"As with other forms of electronic commerce, US consumers need proof that mobile transactions will be a safe, affordable and efficient complement to other modes of shopping," said Covey. "As long as retailers continue to meet those expectations, more consumers will come to view mobile shopping as a compelling and viable option."
At the Mobile Marketing Association show that just ended yesterday, Motricity was polling people (n=129) in the exhibit area about mobile advertising and marketing. The audience/respondents were vendors, agencies and others.
Here's what the company found:
Additional key findings include:
This is a small survey but probably fairly representative of attitudes throughout the industry. The bottom line here is that people need more education and the industry needs to mature in terms of standards and best practices. Mobile "marketing" is established and growing but mobile "advertising" needs to develop greater reach (consumer adoption) for agencies to take notice.
The mobile marketplace, though numerous, is highly fragmented in ways that the Internet is not. Aggregating large audiences or very specialized, desirable audiences are keys to gaining adoption by marketers.
It's all coming of course and many of the agency attendees talked about how mobile ad spends/budgets were rapidly increasing -- and increasing at rates much faster than the historical ramp up of online advertising.
Multiplied Media, which has been driving local search content into IM on the desktop, has just launched a Blackberry client (not connected with mobile IM). The end user doesn't need to have an IM client on the phone to use the product.
One of the interesting things that Multiplied is doing is expanding "local search" to include brands/products, which is a primary use case in mobile. Recently the company also launched movie search on the IM side. That's also especially relevant to mobile, given the prevalence of entertainment oriented searches.
At the MMA show yesterday one of the better panels was "Opportunities for Mobile Marketing & Advertising in the U.S. Market." It was a broad discussion about a range of issues, as the session title suggests.
Toward the end of the discussion there was a question about where mobile budgets come from. What was striking to me was that the panelists argued that marketers should take some of their "under-performing" Internet budget and allocate it to mobile. This was very much the same language and case being made for shifting budget from traditional media to the Internet.
Panelists were touting the better ROI, better targeting and improved response rates in mobile (vs. online). There was a tremendous irony in these arguments, which I've heard so many times about traditional media, now being applied to the Internet.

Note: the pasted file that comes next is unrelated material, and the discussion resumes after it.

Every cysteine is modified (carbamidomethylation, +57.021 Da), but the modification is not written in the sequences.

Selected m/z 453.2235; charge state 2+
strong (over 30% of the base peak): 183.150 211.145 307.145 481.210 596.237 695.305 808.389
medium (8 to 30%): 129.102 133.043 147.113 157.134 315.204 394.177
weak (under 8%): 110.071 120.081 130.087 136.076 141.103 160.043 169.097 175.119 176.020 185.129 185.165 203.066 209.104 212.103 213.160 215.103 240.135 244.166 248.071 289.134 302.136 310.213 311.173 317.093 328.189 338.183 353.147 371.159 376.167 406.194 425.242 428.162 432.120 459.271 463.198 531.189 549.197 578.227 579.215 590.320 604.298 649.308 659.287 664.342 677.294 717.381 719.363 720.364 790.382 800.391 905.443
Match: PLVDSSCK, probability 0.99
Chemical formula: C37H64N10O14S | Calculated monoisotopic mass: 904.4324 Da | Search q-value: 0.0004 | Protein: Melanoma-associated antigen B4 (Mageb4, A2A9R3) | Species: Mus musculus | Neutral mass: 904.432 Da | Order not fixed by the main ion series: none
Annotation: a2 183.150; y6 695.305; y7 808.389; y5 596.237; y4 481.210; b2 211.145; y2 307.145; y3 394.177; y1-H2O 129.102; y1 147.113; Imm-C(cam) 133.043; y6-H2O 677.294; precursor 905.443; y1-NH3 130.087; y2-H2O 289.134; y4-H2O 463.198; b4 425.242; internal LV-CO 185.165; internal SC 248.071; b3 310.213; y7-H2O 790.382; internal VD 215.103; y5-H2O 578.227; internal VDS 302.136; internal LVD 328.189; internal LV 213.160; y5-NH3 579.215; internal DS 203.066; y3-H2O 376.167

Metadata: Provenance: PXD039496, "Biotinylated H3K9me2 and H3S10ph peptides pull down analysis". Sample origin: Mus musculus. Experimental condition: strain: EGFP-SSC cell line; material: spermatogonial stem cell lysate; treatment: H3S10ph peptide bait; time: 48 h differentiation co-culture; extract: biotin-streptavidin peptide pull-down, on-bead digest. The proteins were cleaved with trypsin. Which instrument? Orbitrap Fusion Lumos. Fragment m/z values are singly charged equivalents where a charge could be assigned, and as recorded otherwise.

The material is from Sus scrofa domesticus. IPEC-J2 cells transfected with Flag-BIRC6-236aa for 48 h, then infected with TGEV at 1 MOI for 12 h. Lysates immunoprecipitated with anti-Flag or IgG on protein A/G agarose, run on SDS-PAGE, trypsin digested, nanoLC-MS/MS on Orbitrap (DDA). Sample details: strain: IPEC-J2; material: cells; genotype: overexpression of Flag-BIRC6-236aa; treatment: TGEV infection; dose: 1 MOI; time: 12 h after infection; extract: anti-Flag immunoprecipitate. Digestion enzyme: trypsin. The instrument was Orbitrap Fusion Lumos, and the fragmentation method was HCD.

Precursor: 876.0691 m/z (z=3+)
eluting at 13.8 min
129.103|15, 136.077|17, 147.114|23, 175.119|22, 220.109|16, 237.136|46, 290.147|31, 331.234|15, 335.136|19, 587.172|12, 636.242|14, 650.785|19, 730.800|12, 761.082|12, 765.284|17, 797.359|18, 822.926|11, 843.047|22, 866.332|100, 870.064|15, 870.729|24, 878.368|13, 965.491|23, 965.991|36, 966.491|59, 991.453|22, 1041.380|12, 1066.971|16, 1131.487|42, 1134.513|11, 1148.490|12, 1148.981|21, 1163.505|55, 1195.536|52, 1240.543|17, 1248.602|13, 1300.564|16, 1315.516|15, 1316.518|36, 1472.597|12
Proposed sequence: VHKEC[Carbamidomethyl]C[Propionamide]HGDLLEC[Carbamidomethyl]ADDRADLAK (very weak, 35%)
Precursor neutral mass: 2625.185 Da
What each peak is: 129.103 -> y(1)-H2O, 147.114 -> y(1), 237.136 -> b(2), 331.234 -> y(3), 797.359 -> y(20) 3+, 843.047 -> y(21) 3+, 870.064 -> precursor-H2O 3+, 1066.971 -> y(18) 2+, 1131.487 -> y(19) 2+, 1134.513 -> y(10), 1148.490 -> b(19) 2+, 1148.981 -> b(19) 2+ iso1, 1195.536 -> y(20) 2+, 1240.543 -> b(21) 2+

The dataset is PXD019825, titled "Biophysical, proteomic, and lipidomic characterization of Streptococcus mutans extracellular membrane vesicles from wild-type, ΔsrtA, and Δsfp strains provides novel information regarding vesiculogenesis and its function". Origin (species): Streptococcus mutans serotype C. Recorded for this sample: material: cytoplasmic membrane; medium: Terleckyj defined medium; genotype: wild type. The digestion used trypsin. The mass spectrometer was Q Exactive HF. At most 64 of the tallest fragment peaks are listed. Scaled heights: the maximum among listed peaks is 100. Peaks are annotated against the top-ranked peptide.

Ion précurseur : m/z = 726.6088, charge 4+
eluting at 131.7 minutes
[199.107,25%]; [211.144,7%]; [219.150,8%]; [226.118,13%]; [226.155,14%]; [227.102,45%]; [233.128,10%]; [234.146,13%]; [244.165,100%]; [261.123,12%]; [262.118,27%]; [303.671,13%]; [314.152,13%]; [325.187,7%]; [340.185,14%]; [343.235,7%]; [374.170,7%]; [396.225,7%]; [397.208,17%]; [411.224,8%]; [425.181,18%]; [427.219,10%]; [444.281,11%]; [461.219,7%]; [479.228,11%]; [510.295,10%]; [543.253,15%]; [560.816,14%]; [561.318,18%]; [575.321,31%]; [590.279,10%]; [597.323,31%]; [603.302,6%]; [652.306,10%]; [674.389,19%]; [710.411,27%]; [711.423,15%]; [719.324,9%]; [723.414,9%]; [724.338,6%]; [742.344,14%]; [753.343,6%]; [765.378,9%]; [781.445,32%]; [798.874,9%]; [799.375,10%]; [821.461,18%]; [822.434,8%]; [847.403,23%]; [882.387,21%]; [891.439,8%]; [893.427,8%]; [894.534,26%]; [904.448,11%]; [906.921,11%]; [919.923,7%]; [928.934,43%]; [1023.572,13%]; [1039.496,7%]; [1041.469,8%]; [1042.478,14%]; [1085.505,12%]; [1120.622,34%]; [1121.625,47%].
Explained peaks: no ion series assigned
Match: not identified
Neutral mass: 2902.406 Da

When Google first launched mobile AdWords it was an opt-in program: advertisers specifically had to choose to be in mobile sponsored search results. Then, in a fairly well publicized move, Google decided to make mobile an opt-out for AdWords advertisers:
Each ad’s eligibility will be determined by its landing page and only ads with landing pages that can be adapted for viewing on mobile browsers will be shown. You can monitor each ad’s performance via a special performance tracking page within your account called “Performance Data: Search Ads on Google Mobile Search.”
Again, you will not be charged for clicks on these ads until November 19, at which time we will begin charging the usual CPC prices. And as always, you may opt-out of this feature at any time.
The company informed me last week that it has gone back to an opt-in policy for mobile at the present time.
I also discussed with Google the degree to which the desktop and mobile might ultimate become more similar than different, in the context of "full HTML" browsers (Safari, Opera, Skyfire, Mozilla, Android). We'll see. As I've tried to argue in the past, while there are some advantages in that scenario for users there are considerable disadvantages for advertisers -- chiefly because online ads get lost and become very difficult to see.
The iPhone is probably the model of how smartphone browsing will evolve: native applications + full HTML browsing. But that still doesn't solve the problem for advertisers seeking to effectively reach mobile audiences.